Concealed-carry permits down, but number of people carrying concealed up
Across the United States, fewer US citizens applied for new concealed carry permits. That is what the numbers say, and it is true from a certain perspective. It is also true that more people are legally carrying concealed firearms than ever before. That may seem like a contradiction, but it is also very good news.
We’ve seen a considerable number of states recently adopt constitutional carry laws. Those laws typically say that you don’t need a license to carry a concealed firearm if as long as you would have qualified to get one. That means you don’t have a criminal record so you don’t need to get a permission slip from the state to carry concealed in public. Even with constitutional carry in your state, you’ll often want a carry permit if you often drive to another state and want to carry there.
Check it out: Traveler's Guide to the Firearm Laws of the Fifty States
Back to the report from John Lott, we now have a record number of people legally carrying a personal firearm, but fewer of them had to apply for and pay for a state license in order to do so. That might be good news, and in fact it is fantastic news.
People who don’t have a carry permit often worry that more people are now carrying a gun but they don’t have the training that the state previously required. That concern sounds obvious, but let me show you one flaw in that thinking.
Suppose you want to learn something new. Let’s say you wanted to speak a foreign language or to learn how to drive a motorcycle. Like everyone else, you only have so much time and money that you can invest in your new studies. For the sake of argument, let’s say that you have enough time and money to buy ten hours of training.
You start the class, and then discover that we’re going to pay you extra money to take that training class. We’re going to pay you to buy the language books. We’re going to pay you extra for your language classes. We’re going to pay some of the cost of your motorcycle and pay for some of your motorcycle driving instruction. It wouldn’t surprise anyone that you took more language or driving classes when someone paid you to take them. You get more of what you subsidize and you get less of what you tax.
It shouldn’t surprise anyone that self-defense students take less instruction when the state taxes them.
The politicians didn’t call them a tax on firearms training, but that is what they are when you have to pay for a carry permit, for fingerprint fees, and for the state mandated classes. Those classes usually have little to do with actual self-defense. If it acts like a tax then we should call it a tax. We could call it a “processing fee” but we have better intuition on what it will actually happen if we simply call it a tax.
We get less of something once we tax it. That is what politicians told us would happen when they taxed alcohol, gasoline, and cigarettes. We also get less concealed carry and self-defense instruction when we tax them too. It shouldn’t surprise anyone that we had more people take firearms safety instruction when we stopped taxing it. Our neighbors spent more money on firearms training when they didn’t also have to pay a additional state fee as well as paying for their firearms training. That is some of the good news for constitutional carry, but that certainly isn’t all of the good news.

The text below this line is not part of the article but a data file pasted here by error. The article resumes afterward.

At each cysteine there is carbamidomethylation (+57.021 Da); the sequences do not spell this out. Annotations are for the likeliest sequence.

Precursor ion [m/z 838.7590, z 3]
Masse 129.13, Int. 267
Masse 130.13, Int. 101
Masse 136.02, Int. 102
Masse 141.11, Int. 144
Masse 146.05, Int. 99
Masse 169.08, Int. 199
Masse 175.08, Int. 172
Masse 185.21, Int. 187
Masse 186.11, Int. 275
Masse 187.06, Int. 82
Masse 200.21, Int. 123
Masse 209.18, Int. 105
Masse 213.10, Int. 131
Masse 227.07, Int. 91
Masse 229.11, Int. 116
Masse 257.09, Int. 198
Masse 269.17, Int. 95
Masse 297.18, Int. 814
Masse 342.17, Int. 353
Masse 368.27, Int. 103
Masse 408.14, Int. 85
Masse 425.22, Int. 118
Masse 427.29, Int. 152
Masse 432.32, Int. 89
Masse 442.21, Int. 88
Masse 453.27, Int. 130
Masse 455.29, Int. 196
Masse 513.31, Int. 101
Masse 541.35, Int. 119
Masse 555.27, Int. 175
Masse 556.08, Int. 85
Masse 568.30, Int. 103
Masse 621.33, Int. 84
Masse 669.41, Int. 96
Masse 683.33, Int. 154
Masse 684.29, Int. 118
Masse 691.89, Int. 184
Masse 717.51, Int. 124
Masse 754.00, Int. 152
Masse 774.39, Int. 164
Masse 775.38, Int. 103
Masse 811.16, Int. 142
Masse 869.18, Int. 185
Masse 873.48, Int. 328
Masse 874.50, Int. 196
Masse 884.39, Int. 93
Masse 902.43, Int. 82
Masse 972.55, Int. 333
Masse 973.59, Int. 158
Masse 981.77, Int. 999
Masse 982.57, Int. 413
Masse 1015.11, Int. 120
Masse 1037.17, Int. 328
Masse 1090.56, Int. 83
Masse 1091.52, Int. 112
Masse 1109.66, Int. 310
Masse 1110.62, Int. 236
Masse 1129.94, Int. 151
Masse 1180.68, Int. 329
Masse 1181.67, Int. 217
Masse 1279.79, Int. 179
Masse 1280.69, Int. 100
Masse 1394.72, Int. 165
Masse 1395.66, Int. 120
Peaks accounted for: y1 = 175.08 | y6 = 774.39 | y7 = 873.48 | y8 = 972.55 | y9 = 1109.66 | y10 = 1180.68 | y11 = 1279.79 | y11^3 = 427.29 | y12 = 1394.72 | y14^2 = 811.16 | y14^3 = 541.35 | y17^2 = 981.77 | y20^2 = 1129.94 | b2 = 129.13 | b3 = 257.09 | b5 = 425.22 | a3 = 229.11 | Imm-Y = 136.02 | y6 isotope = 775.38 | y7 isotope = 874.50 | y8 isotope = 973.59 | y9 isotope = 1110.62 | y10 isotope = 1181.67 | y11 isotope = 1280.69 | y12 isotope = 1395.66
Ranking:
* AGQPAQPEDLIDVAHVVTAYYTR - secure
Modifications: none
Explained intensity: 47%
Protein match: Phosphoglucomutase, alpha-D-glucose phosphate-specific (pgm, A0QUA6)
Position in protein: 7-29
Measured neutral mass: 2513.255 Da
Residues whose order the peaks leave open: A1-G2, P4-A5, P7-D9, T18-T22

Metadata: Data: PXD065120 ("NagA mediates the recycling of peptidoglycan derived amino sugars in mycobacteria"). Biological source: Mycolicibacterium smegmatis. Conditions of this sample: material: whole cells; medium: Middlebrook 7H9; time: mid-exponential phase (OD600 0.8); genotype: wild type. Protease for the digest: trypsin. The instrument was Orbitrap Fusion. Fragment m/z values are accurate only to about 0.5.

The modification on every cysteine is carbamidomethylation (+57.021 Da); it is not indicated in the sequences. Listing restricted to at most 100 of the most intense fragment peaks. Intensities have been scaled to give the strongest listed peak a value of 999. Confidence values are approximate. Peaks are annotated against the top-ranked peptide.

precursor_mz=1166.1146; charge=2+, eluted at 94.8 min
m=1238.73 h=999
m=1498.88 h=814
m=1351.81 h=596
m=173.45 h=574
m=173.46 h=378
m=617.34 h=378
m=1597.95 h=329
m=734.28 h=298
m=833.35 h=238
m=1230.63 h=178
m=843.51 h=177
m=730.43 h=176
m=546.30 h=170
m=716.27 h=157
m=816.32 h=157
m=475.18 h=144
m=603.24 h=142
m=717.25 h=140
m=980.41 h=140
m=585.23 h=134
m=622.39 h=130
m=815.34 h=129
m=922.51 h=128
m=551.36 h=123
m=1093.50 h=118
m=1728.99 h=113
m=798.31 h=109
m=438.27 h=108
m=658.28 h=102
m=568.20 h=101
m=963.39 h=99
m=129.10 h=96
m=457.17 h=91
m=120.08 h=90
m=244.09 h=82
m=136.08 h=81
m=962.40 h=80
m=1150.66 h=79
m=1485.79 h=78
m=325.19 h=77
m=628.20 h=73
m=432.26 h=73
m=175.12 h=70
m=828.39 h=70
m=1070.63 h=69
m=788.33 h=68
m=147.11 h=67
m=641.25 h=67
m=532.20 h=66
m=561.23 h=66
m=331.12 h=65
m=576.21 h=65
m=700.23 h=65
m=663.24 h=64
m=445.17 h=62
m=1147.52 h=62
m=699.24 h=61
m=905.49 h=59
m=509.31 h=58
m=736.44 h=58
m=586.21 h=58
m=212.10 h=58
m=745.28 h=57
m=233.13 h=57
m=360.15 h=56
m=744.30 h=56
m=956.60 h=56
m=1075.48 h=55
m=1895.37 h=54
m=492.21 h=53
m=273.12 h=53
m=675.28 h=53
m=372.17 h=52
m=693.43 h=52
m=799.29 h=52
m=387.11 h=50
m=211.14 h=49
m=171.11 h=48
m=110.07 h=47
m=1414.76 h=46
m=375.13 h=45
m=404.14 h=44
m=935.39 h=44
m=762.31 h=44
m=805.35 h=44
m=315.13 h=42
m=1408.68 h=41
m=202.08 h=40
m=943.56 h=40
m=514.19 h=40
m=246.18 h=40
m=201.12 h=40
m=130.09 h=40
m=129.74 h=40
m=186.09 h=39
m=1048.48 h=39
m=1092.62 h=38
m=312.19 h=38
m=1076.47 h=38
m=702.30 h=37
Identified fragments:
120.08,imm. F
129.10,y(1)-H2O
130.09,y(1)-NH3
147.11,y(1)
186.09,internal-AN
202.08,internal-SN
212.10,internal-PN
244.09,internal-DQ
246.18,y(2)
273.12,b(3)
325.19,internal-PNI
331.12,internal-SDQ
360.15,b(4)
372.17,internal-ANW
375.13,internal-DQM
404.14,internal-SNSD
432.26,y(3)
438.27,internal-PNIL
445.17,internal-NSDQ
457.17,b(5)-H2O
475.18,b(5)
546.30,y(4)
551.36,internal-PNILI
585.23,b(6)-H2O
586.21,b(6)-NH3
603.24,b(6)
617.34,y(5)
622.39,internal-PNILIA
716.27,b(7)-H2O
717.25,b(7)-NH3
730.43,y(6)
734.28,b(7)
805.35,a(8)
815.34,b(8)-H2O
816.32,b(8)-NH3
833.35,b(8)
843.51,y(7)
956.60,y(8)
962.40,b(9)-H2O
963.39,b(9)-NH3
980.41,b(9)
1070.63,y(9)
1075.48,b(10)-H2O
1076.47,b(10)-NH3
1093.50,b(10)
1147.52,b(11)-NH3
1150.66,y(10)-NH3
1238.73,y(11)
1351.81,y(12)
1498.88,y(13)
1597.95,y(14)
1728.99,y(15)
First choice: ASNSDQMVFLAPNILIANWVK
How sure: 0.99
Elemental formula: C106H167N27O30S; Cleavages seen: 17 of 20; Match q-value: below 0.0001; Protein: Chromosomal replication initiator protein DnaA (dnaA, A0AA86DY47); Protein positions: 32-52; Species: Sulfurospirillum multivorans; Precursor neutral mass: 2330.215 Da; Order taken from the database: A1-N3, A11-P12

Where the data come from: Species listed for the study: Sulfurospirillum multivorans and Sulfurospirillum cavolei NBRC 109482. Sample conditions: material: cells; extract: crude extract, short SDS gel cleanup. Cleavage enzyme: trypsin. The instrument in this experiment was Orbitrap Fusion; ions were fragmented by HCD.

I remember applying to buy a gun and needing several letters telling the police officers that I was a good guy. My friends had to explain how long they knew me. Fortunately, I’d been in that town long enough to meet the requirements so I could get a firearm. The application scheme worked for me, but it doesn’t work for everyone. It certainly doesn’t work if you’re new in town. What if you travel for a living like a contractor or a trucker? I don’t see how we’re safer if people who travel for a living are disarmed.
Carry permit schemes pretend that a stranger in town could be a danger so they should be disarmed. Those permit schemes were originally put in place to keep recent immigrants disarmed. Those schemes ignore the fact that the criminals don’t actually apply for carry permits. The criminals simply buy their guns from the drug dealer down the street. Licensing and permit schemes were a way to control who got to exercise their right of armed defense. They were a way for politicians to reward their friends and punish their enemies.
Anything that reduces political corruption is a step in the right direction even if the mayor and chief of police complain about it.
There is a wide variation in how states treat carry permits. Alabama has the highest carry rate at 27.8% of the adults with their concealed carry permits. One county in Alabama has almost 2/3rds of the adults with their carry permits even though Alabama is already a Constitutional Carry state. In Pennsylvania, a five year permit only costs $20 and over 15% of adults have their carry permits. The fingerprint fee is %12.95 in Indiana and the permit is free.
There are a number of states where the permit is now free. It will be fascinating to see how many people apply. In contrast, some cities in California drove the carry permit costs to over a thousand dollars.
Rob Morse writes about gun rights at his SlowFacts blog and hosts the Self Defense Gun Stories Podcast and co-hosts the Polite Society Podcast.